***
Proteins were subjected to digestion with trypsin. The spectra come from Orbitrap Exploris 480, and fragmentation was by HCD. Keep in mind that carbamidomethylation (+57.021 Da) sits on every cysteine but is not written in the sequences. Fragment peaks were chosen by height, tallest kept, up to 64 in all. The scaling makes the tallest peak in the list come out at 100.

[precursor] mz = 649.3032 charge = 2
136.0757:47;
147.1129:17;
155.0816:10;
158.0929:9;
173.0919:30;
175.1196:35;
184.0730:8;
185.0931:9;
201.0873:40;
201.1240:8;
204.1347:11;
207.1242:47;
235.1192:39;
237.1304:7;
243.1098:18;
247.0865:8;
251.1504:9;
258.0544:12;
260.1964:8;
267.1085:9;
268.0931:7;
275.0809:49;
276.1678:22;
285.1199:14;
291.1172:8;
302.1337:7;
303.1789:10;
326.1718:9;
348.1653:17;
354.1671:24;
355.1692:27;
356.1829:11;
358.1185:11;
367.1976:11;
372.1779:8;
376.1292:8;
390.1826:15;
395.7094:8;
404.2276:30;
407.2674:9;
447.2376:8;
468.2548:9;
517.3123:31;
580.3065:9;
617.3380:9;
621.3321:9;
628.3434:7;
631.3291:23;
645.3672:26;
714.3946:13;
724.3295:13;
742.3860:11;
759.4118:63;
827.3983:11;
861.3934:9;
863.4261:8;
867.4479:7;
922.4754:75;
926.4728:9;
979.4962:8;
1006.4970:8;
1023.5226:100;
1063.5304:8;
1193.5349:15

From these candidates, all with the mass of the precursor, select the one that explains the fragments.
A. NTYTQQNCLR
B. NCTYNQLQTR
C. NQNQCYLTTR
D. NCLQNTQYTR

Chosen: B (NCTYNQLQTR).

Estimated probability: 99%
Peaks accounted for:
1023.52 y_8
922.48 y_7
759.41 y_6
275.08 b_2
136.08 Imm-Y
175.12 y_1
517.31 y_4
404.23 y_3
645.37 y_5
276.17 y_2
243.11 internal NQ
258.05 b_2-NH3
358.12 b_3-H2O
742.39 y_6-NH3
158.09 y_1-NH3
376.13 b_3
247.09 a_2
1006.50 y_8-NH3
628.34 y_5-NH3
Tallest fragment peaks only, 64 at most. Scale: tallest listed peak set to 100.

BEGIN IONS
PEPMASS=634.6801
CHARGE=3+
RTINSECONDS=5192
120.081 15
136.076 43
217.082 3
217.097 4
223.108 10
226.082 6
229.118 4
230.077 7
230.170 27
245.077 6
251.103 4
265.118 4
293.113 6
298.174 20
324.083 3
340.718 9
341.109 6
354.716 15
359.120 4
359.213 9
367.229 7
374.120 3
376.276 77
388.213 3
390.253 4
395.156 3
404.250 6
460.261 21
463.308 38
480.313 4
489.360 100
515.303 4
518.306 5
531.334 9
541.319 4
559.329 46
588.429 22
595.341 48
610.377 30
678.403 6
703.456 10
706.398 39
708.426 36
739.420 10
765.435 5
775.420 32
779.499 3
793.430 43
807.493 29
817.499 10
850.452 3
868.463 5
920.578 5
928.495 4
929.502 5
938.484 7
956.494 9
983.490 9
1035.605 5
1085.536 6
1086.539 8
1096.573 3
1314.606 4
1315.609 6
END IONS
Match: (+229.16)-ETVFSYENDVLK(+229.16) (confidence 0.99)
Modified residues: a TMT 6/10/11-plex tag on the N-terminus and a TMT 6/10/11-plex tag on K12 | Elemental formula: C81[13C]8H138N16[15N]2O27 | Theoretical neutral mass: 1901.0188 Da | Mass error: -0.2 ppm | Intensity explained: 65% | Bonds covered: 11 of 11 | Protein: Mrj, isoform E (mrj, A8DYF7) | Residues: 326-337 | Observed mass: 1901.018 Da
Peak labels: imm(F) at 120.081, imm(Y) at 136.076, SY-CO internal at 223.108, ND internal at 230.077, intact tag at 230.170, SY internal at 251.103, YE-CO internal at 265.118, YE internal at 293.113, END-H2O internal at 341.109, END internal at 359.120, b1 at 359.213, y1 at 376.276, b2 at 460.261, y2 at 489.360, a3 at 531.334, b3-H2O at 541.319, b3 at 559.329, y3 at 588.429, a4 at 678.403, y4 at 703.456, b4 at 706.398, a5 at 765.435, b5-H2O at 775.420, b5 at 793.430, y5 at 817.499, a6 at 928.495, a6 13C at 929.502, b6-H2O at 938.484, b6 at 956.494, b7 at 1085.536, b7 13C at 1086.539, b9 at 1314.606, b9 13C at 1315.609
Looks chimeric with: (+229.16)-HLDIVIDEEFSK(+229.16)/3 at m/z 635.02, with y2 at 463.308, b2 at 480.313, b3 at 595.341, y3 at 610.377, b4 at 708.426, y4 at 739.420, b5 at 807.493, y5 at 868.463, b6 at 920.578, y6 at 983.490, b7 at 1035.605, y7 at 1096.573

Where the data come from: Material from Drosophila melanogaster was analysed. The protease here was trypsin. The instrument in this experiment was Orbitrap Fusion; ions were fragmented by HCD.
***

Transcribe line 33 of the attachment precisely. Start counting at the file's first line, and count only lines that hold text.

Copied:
355.1692:27;